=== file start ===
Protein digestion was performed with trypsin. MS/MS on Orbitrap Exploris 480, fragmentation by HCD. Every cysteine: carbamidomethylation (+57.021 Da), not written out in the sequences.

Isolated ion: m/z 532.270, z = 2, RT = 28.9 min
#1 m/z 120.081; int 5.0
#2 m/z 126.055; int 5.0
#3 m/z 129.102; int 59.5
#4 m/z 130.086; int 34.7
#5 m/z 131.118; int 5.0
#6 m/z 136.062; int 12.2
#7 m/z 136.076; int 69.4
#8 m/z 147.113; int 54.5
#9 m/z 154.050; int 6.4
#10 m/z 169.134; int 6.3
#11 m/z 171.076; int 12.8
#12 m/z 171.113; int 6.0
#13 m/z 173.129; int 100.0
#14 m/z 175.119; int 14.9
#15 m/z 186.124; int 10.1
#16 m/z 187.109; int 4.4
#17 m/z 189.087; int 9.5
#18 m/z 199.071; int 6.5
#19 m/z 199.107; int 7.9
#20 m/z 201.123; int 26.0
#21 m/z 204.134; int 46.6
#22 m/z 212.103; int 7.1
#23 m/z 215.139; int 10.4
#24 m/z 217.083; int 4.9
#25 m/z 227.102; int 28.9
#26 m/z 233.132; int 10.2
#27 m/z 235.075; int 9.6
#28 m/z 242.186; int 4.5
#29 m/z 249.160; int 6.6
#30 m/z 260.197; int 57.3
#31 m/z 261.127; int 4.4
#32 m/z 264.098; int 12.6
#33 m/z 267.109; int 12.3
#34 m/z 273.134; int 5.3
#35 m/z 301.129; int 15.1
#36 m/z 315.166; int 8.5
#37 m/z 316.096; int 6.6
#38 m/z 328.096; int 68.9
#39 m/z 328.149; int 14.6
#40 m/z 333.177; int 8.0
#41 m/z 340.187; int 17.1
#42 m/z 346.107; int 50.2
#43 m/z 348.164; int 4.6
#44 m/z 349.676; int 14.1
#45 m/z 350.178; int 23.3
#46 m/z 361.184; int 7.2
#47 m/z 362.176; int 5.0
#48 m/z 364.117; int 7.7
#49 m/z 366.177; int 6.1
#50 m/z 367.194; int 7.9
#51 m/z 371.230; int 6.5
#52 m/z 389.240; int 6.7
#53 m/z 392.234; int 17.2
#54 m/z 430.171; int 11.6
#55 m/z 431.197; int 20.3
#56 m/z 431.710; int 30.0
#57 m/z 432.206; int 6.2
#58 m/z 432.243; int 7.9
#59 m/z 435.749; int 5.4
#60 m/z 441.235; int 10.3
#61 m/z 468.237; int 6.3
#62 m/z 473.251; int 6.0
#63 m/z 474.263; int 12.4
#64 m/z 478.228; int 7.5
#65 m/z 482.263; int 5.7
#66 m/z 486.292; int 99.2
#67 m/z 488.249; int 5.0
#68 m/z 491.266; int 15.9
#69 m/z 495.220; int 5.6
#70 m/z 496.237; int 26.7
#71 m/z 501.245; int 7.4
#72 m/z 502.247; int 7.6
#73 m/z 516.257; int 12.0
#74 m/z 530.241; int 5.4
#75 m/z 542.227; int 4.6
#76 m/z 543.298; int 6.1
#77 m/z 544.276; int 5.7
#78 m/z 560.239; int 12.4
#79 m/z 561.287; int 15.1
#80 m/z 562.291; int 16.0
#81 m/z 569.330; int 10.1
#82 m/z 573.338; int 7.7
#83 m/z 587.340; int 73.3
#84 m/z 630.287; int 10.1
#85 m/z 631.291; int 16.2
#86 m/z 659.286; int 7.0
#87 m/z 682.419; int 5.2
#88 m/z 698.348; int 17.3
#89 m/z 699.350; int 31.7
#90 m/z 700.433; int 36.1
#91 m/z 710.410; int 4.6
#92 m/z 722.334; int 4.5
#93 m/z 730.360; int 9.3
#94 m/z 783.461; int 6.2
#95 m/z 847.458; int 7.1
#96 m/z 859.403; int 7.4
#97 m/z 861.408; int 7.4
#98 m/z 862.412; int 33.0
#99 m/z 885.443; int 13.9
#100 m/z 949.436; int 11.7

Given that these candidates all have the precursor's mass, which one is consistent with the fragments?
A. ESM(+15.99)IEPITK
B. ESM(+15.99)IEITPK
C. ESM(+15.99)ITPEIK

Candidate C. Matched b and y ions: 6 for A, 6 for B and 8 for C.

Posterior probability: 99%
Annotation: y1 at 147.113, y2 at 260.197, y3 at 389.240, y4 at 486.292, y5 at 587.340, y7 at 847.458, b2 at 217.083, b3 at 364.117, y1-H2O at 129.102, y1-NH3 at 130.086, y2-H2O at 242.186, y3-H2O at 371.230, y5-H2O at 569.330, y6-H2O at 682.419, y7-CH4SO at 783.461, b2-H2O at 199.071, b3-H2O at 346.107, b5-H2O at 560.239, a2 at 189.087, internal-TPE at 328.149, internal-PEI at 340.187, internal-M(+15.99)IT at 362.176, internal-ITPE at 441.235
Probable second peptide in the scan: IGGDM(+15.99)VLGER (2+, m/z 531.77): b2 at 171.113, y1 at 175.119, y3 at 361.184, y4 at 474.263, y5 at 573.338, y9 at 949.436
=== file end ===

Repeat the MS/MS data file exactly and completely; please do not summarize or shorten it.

Protein digestion was performed with trypsin. MS/MS on Orbitrap Exploris 480, fragmentation by HCD. Every cysteine: carbamidomethylation (+57.021 Da), not written out in the sequences.

Isolated ion: m/z 532.270, z = 2, RT = 28.9 min
#1 m/z 120.081; int 5.0
#2 m/z 126.055; int 5.0
#3 m/z 129.102; int 59.5
#4 m/z 130.086; int 34.7
#5 m/z 131.118; int 5.0
#6 m/z 136.062; int 12.2
#7 m/z 136.076; int 69.4
#8 m/z 147.113; int 54.5
#9 m/z 154.050; int 6.4
#10 m/z 169.134; int 6.3
#11 m/z 171.076; int 12.8
#12 m/z 171.113; int 6.0
#13 m/z 173.129; int 100.0
#14 m/z 175.119; int 14.9
#15 m/z 186.124; int 10.1
#16 m/z 187.109; int 4.4
#17 m/z 189.087; int 9.5
#18 m/z 199.071; int 6.5
#19 m/z 199.107; int 7.9
#20 m/z 201.123; int 26.0
#21 m/z 204.134; int 46.6
#22 m/z 212.103; int 7.1
#23 m/z 215.139; int 10.4
#24 m/z 217.083; int 4.9
#25 m/z 227.102; int 28.9
#26 m/z 233.132; int 10.2
#27 m/z 235.075; int 9.6
#28 m/z 242.186; int 4.5
#29 m/z 249.160; int 6.6
#30 m/z 260.197; int 57.3
#31 m/z 261.127; int 4.4
#32 m/z 264.098; int 12.6
#33 m/z 267.109; int 12.3
#34 m/z 273.134; int 5.3
#35 m/z 301.129; int 15.1
#36 m/z 315.166; int 8.5
#37 m/z 316.096; int 6.6
#38 m/z 328.096; int 68.9
#39 m/z 328.149; int 14.6
#40 m/z 333.177; int 8.0
#41 m/z 340.187; int 17.1
#42 m/z 346.107; int 50.2
#43 m/z 348.164; int 4.6
#44 m/z 349.676; int 14.1
#45 m/z 350.178; int 23.3
#46 m/z 361.184; int 7.2
#47 m/z 362.176; int 5.0
#48 m/z 364.117; int 7.7
#49 m/z 366.177; int 6.1
#50 m/z 367.194; int 7.9
#51 m/z 371.230; int 6.5
#52 m/z 389.240; int 6.7
#53 m/z 392.234; int 17.2
#54 m/z 430.171; int 11.6
#55 m/z 431.197; int 20.3
#56 m/z 431.710; int 30.0
#57 m/z 432.206; int 6.2
#58 m/z 432.243; int 7.9
#59 m/z 435.749; int 5.4
#60 m/z 441.235; int 10.3
#61 m/z 468.237; int 6.3
#62 m/z 473.251; int 6.0
#63 m/z 474.263; int 12.4
#64 m/z 478.228; int 7.5
#65 m/z 482.263; int 5.7
#66 m/z 486.292; int 99.2
#67 m/z 488.249; int 5.0
#68 m/z 491.266; int 15.9
#69 m/z 495.220; int 5.6
#70 m/z 496.237; int 26.7
#71 m/z 501.245; int 7.4
#72 m/z 502.247; int 7.6
#73 m/z 516.257; int 12.0
#74 m/z 530.241; int 5.4
#75 m/z 542.227; int 4.6
#76 m/z 543.298; int 6.1
#77 m/z 544.276; int 5.7
#78 m/z 560.239; int 12.4
#79 m/z 561.287; int 15.1
#80 m/z 562.291; int 16.0
#81 m/z 569.330; int 10.1
#82 m/z 573.338; int 7.7
#83 m/z 587.340; int 73.3
#84 m/z 630.287; int 10.1
#85 m/z 631.291; int 16.2
#86 m/z 659.286; int 7.0
#87 m/z 682.419; int 5.2
#88 m/z 698.348; int 17.3
#89 m/z 699.350; int 31.7
#90 m/z 700.433; int 36.1
#91 m/z 710.410; int 4.6
#92 m/z 722.334; int 4.5
#93 m/z 730.360; int 9.3
#94 m/z 783.461; int 6.2
#95 m/z 847.458; int 7.1
#96 m/z 859.403; int 7.4
#97 m/z 861.408; int 7.4
#98 m/z 862.412; int 33.0
#99 m/z 885.443; int 13.9
#100 m/z 949.436; int 11.7

Given that these candidates all have the precursor's mass, which one is consistent with the fragments?
A. ESM(+15.99)IEPITK
B. ESM(+15.99)IEITPK
C. ESM(+15.99)ITPEIK

Candidate C. Matched b and y ions: 6 for A, 6 for B and 8 for C.

Posterior probability: 99%
Annotation: y1 at 147.113, y2 at 260.197, y3 at 389.240, y4 at 486.292, y5 at 587.340, y7 at 847.458, b2 at 217.083, b3 at 364.117, y1-H2O at 129.102, y1-NH3 at 130.086, y2-H2O at 242.186, y3-H2O at 371.230, y5-H2O at 569.330, y6-H2O at 682.419, y7-CH4SO at 783.461, b2-H2O at 199.071, b3-H2O at 346.107, b5-H2O at 560.239, a2 at 189.087, internal-TPE at 328.149, internal-PEI at 340.187, internal-M(+15.99)IT at 362.176, internal-ITPE at 441.235
Probable second peptide in the scan: IGGDM(+15.99)VLGER (2+, m/z 531.77): b2 at 171.113, y1 at 175.119, y3 at 361.184, y4 at 474.263, y5 at 573.338, y9 at 949.436